Thursday, April 26, 2018

Ready Player None

Almost the full five minutes!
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So around the time I started to lose interest in video games – the mid-90s – video games were undergoing some significant changes due to the expansion of capabilities of hardware. I’m not a scholar in the field so I can only remember the same way anyone else does, and probably worse since my attention to the subject was already by then beginning to waver. 

I remember very clearly the first (and only) time I ever played Resident Evil. I did it for about fifteen minutes and then never again wanted anything at all to do with the game or franchise. If that was what videogames were going for now – replicating the pre-millennial straight-to-VHS genre trash aesthetic in an interactive format did nothing for me. 
I liked games like Mario and Mega Man – the latter being my favorite. There was something about the repetition necessary to learn precision maneuvers that appealed to me, the part of me that enjoys mindless repetition for incremental gain. 
My family has gambling problems. It’s pretty consistent across the generations. Rarely too disruptive, but sometimes. I’ve known this and done my best to avoid gambling, preferring instead video games that stimulated similar pleasure centers without going near the actual destructive desire to gamble. I’m not the only person in my family who has figured out (most likely without intending) that video games were a good substitute for games of chance, at least as far as the part of our brain that compels us to want to gamble is concerned. 
In thinking recently about why I bowed-out of video games when I did, I think the kinds of pleasures that video games were evolving to be able to deliver were pleasures that I didn’t care to get from video games at that time in my life. And it’s not like they ever really stopped making games like Mario or Mega Man, even if they sometimes take a few years . . . I just lost interest, period. I bought a Wii when the price dropped specifically so I could play the throwback Mario game in the box, but found myself stymied to remember, for real, how difficult that shit actually had been. It took time to get it right.  
With that in mind I don’t consider it in any way a dishonor to admit I couldn’t find within me the rationale to want to spend the necessary time to get good enough to have fun again. I had a lot of time on my hands all during the period of serious depression in advance of my personal gender reveal party in 2016. It never occurred to me to plug in the Wii to pass the time.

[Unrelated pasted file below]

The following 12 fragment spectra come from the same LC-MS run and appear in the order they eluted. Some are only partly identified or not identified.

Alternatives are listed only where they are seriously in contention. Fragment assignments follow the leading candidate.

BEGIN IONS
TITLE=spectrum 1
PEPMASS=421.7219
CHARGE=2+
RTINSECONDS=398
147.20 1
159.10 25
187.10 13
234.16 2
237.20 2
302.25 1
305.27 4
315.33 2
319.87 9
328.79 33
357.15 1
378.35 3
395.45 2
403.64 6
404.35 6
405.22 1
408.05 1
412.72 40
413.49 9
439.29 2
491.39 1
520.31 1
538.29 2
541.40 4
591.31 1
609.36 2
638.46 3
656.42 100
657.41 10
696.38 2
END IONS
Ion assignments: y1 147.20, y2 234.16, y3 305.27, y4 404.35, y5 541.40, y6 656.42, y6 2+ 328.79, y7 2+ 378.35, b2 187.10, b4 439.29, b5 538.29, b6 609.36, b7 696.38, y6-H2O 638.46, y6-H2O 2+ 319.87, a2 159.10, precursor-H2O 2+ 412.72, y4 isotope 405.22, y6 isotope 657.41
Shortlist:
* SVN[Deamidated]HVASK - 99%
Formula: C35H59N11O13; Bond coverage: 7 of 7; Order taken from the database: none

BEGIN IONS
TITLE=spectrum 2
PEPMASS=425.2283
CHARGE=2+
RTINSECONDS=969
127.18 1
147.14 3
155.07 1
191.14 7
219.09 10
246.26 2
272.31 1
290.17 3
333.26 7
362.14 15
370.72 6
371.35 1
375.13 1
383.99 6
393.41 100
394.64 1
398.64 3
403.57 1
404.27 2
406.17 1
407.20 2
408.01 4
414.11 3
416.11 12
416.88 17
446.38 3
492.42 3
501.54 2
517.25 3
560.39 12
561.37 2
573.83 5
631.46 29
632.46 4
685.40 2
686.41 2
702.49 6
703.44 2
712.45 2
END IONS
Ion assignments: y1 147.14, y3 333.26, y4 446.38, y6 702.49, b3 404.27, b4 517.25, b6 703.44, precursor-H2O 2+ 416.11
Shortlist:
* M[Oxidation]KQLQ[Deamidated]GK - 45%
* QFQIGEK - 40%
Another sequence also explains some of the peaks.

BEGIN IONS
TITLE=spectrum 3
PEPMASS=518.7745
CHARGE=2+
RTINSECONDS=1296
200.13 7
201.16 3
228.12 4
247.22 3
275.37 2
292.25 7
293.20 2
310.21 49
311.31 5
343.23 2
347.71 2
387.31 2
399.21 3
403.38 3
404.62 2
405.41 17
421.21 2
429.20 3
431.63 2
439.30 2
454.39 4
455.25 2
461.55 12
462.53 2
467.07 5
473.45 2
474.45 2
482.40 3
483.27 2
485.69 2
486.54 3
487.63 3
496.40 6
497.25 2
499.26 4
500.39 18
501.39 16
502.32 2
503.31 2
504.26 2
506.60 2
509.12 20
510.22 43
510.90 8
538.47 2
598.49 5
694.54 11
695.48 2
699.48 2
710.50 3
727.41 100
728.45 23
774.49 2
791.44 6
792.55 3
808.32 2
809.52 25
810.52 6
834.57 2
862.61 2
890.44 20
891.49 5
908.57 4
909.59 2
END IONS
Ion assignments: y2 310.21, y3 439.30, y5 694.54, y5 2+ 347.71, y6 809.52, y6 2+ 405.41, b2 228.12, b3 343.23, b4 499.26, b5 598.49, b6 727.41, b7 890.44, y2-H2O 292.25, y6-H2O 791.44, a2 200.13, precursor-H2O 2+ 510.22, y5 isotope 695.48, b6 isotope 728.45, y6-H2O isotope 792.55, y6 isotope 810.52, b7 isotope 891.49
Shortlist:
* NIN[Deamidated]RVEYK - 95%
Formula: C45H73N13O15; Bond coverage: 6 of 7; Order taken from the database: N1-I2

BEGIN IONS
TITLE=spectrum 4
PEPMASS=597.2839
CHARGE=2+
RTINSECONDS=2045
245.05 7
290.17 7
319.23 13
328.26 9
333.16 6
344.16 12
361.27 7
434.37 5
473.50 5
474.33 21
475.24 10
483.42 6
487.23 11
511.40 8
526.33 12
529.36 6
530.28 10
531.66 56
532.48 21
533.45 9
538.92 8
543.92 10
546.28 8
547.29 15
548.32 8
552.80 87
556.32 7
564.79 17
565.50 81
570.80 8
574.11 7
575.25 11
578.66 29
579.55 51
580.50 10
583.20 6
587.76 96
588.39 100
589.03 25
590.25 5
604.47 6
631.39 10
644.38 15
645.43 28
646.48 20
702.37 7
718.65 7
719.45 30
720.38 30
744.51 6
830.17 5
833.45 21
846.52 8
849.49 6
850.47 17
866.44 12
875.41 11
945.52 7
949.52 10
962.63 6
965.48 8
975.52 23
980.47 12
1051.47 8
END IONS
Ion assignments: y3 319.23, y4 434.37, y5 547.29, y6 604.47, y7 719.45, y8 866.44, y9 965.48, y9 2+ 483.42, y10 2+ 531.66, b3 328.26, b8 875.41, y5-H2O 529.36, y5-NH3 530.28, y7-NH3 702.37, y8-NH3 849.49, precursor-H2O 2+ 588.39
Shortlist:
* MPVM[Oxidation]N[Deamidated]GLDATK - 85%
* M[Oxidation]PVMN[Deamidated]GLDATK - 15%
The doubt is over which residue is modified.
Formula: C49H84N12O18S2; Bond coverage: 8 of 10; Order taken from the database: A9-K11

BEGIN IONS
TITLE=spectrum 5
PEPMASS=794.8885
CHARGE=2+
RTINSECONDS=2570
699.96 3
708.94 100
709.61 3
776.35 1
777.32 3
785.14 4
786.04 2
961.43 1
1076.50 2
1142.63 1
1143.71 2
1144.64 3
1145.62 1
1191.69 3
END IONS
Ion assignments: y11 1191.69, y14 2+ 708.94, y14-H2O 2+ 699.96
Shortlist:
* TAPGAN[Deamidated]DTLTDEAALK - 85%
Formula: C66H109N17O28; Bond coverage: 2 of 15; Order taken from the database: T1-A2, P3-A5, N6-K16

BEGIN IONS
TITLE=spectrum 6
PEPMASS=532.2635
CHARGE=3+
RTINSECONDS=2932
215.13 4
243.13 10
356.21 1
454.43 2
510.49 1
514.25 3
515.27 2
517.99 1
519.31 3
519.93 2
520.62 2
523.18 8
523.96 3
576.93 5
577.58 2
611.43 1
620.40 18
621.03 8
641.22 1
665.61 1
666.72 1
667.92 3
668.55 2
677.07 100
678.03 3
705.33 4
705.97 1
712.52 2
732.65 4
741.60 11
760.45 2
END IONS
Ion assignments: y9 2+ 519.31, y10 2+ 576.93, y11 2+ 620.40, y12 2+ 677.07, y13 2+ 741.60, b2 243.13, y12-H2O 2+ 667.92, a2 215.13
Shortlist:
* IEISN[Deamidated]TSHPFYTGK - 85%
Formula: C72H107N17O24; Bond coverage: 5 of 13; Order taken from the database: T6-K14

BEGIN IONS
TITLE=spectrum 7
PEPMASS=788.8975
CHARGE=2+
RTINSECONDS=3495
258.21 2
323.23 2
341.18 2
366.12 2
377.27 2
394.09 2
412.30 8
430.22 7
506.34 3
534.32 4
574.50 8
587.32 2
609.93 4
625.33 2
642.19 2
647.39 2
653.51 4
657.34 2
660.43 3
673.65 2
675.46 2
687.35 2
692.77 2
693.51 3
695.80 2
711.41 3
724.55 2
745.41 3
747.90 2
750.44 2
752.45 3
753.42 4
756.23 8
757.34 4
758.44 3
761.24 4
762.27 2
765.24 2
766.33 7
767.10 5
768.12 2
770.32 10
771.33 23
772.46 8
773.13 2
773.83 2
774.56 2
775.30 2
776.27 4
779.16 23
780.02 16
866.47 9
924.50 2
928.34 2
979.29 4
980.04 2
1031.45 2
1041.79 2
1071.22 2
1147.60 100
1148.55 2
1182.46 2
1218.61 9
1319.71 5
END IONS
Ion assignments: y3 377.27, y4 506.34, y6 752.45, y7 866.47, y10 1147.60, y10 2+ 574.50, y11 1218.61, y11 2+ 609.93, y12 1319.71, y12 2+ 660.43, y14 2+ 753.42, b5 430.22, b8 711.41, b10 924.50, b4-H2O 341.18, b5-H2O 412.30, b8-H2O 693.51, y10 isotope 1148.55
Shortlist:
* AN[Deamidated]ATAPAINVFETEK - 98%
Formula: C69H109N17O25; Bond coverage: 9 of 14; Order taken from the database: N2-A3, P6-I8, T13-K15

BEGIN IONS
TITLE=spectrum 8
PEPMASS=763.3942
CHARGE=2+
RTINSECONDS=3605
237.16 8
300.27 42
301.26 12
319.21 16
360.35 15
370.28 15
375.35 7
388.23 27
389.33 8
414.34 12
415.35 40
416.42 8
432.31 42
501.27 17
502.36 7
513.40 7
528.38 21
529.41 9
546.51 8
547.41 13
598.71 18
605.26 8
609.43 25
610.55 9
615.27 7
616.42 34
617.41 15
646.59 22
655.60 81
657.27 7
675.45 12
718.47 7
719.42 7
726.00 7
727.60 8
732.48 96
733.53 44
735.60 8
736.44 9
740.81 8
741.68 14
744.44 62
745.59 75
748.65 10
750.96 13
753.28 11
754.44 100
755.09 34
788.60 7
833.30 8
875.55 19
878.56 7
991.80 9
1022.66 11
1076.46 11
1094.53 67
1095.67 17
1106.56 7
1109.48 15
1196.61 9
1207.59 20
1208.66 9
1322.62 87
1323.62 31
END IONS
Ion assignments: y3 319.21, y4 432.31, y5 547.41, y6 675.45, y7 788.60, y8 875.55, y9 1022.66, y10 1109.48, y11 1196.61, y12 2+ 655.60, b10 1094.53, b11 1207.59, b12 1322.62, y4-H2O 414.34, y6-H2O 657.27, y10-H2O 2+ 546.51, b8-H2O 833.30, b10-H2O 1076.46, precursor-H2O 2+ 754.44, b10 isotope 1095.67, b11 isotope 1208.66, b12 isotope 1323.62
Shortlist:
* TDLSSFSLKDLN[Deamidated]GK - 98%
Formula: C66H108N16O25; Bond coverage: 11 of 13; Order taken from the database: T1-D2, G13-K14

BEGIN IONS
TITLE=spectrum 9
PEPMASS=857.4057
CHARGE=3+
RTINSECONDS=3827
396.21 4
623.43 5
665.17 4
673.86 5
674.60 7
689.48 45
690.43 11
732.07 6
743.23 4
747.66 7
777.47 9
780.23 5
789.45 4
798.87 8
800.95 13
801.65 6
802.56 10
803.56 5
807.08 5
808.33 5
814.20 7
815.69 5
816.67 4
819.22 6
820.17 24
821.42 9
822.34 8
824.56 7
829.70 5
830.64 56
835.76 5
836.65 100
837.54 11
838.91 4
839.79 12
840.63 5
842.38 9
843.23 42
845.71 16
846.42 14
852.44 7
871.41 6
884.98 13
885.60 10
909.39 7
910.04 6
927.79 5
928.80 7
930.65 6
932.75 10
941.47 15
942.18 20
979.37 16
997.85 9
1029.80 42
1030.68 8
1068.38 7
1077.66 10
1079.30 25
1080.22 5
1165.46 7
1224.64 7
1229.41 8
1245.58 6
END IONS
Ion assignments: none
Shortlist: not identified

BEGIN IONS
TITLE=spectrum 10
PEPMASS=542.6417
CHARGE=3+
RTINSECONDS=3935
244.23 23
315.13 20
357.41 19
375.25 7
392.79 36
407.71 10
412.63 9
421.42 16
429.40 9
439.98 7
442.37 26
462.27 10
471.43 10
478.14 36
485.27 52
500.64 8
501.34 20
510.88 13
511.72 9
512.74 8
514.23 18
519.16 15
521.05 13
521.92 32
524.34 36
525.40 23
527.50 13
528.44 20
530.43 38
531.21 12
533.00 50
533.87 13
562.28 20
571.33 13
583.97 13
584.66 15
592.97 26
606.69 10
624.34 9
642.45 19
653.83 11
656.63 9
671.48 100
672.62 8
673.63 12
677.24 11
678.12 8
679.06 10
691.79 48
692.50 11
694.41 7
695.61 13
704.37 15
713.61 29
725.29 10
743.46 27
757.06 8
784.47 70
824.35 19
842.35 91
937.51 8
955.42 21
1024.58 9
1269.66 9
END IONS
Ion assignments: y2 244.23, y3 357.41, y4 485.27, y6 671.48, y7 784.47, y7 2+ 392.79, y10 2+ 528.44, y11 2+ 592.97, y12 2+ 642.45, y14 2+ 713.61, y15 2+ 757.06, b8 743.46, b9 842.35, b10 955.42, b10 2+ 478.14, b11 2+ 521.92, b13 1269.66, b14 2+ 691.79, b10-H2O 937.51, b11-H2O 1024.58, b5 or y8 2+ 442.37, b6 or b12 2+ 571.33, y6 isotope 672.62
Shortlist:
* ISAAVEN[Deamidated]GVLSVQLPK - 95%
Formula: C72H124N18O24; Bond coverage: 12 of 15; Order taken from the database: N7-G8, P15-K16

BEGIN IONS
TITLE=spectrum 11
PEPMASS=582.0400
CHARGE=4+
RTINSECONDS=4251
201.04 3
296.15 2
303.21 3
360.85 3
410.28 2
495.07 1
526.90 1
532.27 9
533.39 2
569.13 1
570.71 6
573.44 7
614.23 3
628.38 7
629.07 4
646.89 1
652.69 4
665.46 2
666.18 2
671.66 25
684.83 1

Because of all these reasons and more I aged out of video games right before the medium matured enough to enable the creation of another kind of rite of passage for trans people: playing even a semi-customizable character of the quote-unquote “opposite” gender. It’s something trans kids do a lot. Sometimes something as small as giving yourself a girl’s name in a video game can be enough to click over the tumblers in the lock of your mind. We hide ourselves from ourselves for so many painful reasons, and those doors can have the most unlikely of keys. 
In all honesty I think I may have discounted the storytelling potential of video games for a long time because it was difficult for me to outgrow my earliest associations with – and personal uses for – video games. Which had very little to do with storytelling. It had to do with repetition and muscle memory and mindless accumulation of small rewards for big payoffs down the line. 
Mario and Mega Man have their fans and I hardly wish to offend them when I say that the lore for these franchises was pretty shallow. That might not be so true now that both franchises have stacked up dozens of installments and all sorts of ancillary product – but I remember a time when there was only one Mario Brothers video game and it was an arcade cabinet with angry plumbers on it. It wasn’t a deep mythos on purpose, I don’t think. Neither was Mega Man. I liked the fact that the same things happened in each of these games, and in roughly the same order with some variation thrown in for good measure. You knew what you were getting. I spent hundreds and hundreds of hours on both.
Something that I have been slow to understand is that most people form bonds of emotional identification to fictional characters easier than I do. It’s not that I don’t, of course, but only a handful of characters. Not fun characters, mind you, but stormy characters, characters who struggle with themselves – Thomas Covenant, Adam Warlock, Anakin Skywalker, Rogue. In hindsight I can see that it makes a whole lotta sense that the only characters I really identified with were basket cases who each carried around a comic shop full of Issues. Also very bipolar, if you’re keeping track at home.